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9

I am not aware of any theoretical work giving minimum or optimum train/test set splits for time series, and I doubt that such general guidelines could be given with any theoretical foundations. Sales data frequently exhibit seasonality. So one reasonable split would be to hold out the entire last year as a test set, which still gives you more than two years ...


5

You want to have as many data points in the test set as possible. You also want to have as many data points in the training set as possible. Given a constrain on the total amount of data points, increasing the data points in the test set will reduce the number of data points in the training set. So you will want to look for an optimum. Example/...


3

I agree with the other answers, there are a lot of things that could go into an 'optimal' train test split for time series such as ensuring that you have complete cycles of seasonality. For example, if you have monthly data and only 28 months you are probably better off doing only a 4 month test split for models that require 2 full seasonal cycles and doing ...


2

There is no theoretical optimum for this decision and will be highly problem-dependent. One option to circumvent this decision is to use an online retraining model. At each point in time, train on previously observed data and test on the next point. This is illustrated here under the section 'Walk Forward Validation'.


2

What can I conclude if model A is better than model B regarding MAE, but model B is better than model B regarding RMSE? It does not make sense to compare the same predictions from different models using different accuracy metrics, because different metrics elicit different functionals from the (frequently only implicit) predictive distribution: If you want ...


1

I'm not aware of any general framework for comparing the sensitivity to outliers as this usually depends on under/overfitting. I would say that ARIMA will typically not perform well at forecasting values outside of the previously observed range. See a blog post here for some comments on that topic. The other part of your question relates to metrics that will ...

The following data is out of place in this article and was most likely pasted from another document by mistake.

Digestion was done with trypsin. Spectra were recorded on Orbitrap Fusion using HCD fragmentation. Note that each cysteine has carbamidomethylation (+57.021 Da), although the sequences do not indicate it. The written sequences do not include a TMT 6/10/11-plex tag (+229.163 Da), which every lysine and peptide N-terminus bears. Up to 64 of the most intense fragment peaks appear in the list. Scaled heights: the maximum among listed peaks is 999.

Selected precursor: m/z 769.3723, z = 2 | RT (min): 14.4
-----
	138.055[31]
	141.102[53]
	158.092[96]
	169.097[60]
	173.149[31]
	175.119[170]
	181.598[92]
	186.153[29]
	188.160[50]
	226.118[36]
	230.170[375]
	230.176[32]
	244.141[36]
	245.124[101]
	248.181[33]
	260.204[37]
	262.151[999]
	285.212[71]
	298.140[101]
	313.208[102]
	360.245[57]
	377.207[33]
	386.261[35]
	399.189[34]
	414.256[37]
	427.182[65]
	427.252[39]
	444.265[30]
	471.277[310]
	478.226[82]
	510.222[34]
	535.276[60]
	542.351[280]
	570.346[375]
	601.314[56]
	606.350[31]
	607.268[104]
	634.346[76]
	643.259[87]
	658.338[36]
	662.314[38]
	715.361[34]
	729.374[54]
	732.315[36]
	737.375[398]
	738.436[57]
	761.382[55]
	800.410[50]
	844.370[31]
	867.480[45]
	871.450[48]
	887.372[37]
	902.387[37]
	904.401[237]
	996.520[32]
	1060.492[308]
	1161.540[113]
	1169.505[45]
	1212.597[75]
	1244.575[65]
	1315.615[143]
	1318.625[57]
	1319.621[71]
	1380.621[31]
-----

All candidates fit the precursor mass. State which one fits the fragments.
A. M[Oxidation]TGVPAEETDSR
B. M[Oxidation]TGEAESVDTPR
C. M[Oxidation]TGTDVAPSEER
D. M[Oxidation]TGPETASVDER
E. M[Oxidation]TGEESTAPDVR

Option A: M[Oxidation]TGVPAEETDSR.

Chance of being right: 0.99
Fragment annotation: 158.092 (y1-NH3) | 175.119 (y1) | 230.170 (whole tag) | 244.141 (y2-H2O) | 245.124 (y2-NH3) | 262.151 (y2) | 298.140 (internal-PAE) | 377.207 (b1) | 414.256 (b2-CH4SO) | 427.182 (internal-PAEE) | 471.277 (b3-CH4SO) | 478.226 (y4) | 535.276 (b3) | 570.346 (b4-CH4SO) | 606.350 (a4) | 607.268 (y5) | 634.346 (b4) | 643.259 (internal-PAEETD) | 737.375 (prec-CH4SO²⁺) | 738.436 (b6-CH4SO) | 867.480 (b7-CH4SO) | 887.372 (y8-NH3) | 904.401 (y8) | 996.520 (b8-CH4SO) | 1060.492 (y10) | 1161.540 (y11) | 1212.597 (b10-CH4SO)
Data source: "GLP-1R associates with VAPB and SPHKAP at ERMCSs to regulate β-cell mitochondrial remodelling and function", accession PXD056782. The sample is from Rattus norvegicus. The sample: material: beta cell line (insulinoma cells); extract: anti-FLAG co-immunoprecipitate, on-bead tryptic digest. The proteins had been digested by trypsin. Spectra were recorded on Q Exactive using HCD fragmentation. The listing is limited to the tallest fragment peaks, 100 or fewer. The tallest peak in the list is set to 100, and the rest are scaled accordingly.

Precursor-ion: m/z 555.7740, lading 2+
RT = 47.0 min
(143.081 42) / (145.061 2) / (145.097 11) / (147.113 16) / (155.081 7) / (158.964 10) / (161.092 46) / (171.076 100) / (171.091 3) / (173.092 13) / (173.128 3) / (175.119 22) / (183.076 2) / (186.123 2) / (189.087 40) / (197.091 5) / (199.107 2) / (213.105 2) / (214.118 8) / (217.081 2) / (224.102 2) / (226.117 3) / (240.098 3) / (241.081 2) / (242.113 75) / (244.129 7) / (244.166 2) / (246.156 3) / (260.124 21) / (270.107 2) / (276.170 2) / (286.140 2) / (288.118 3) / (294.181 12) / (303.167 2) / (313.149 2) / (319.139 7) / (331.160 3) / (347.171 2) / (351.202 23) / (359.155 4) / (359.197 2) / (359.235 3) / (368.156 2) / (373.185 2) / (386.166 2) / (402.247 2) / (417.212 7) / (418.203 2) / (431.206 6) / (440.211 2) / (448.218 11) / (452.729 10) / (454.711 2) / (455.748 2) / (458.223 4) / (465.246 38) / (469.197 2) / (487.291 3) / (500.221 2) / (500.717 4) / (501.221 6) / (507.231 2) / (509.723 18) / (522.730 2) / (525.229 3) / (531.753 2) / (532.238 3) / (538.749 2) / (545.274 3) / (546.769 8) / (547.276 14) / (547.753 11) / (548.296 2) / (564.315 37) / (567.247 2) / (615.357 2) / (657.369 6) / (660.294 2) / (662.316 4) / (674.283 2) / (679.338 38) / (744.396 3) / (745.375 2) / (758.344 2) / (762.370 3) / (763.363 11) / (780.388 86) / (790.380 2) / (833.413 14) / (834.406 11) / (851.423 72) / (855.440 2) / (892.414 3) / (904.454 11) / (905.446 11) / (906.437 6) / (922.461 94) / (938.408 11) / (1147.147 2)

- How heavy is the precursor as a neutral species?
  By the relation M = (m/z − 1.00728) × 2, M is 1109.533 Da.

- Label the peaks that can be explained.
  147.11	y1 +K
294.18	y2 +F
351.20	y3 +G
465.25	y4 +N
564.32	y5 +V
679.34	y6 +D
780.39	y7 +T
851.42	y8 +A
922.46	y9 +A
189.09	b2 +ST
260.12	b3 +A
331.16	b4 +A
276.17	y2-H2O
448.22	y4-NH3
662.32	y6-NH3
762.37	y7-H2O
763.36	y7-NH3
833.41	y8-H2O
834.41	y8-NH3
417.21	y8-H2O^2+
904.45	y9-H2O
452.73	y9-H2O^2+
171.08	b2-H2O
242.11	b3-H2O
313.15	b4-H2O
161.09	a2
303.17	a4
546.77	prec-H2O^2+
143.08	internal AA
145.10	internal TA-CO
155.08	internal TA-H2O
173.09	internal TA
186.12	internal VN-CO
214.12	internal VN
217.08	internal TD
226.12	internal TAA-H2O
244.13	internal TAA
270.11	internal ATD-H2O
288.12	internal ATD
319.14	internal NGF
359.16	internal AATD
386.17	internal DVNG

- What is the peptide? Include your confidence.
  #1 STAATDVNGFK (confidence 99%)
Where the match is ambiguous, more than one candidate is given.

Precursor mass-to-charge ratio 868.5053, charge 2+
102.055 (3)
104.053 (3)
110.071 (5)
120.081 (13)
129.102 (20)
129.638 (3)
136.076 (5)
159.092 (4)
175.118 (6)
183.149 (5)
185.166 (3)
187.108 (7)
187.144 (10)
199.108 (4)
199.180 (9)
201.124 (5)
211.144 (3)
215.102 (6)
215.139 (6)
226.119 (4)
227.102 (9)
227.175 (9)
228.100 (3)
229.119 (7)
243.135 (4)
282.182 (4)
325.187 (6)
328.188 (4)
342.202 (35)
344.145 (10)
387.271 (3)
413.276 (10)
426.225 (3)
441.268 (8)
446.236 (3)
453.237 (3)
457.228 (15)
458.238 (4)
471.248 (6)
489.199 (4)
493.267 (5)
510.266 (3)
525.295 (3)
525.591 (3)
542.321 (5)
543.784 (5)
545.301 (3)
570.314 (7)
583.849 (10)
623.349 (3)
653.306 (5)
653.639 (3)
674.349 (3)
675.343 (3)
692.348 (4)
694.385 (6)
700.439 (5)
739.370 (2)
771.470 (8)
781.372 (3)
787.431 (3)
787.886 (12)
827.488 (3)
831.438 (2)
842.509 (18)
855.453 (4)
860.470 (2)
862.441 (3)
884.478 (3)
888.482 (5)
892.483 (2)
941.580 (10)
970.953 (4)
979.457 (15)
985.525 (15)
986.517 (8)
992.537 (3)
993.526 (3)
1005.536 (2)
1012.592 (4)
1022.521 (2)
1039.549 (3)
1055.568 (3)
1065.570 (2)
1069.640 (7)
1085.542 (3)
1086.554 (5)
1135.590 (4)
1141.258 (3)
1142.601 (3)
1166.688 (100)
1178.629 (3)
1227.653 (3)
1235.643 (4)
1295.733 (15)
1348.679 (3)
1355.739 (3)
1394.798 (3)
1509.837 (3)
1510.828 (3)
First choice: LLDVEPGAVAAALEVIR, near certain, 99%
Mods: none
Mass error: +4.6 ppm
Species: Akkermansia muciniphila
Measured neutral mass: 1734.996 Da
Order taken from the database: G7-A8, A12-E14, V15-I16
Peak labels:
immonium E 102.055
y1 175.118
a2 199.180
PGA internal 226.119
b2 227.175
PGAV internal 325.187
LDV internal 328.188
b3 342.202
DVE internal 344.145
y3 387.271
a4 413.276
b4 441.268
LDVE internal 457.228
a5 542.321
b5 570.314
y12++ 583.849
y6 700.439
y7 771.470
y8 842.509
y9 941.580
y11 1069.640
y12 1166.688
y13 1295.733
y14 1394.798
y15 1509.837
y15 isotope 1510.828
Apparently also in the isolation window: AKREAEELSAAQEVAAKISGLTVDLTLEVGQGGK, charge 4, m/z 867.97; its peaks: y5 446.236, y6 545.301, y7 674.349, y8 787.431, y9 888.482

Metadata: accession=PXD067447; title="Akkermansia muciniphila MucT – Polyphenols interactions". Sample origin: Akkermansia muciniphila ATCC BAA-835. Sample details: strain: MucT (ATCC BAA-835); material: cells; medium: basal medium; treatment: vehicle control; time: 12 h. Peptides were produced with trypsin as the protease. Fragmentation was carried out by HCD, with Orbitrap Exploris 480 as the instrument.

1

However, I thought that the way to find the p was to count the number of times lines crossed the dotted blue line in PACF? This is wrong. The following table summarizes the relevant properties of the (theoretical) acfs and pacfs of the ARMA models: Note that in practice, "zero after lag..." means that the autocorrelations / partial ...


1

Hi ColorStatistics: This isn't a mathematical proof but you can use the lag operator as if it was a number. (this is proven in functional analysis and there's a proof if ot somewhere on the net that I'll look for after I write this). So, suppose you had $\frac{1}{1 - \rho}$ and $\rho$ was less than 1.0. Then, using the formula for infinite geometric series, ...


1

The xreg parameter in forecast::auto.arima is where external regressors and its forecasts are specified (also in TSA::arimax). I never used the pair transfer & xtransf it but seems to be used when the external regressors (covariates) are lagged. For more detail check the online books from the authors: Forecasting: Principles and Practice (3rd edition) or ...


1

I would second the recommendation for Hyndman-Athanasopoulos and note that there is a third edition (comment by Mehmet linked to second edition). Time series forecasting is more of an art than a science sometimes but in general the second pipeline you described is better. The #1 pitfall with time series is look-ahead bias. This is where you use information ...


1

Short answer: Yes this is possible (but it relies on a few assumptions being valid). Assumptions There is a hidden state (which we can't observe) that is influencing the Food Sales. By definition we can't know what this is but we can use our intuition and give it a name like "Ticket Sales Level" for example. Or like you said it could be "Home ...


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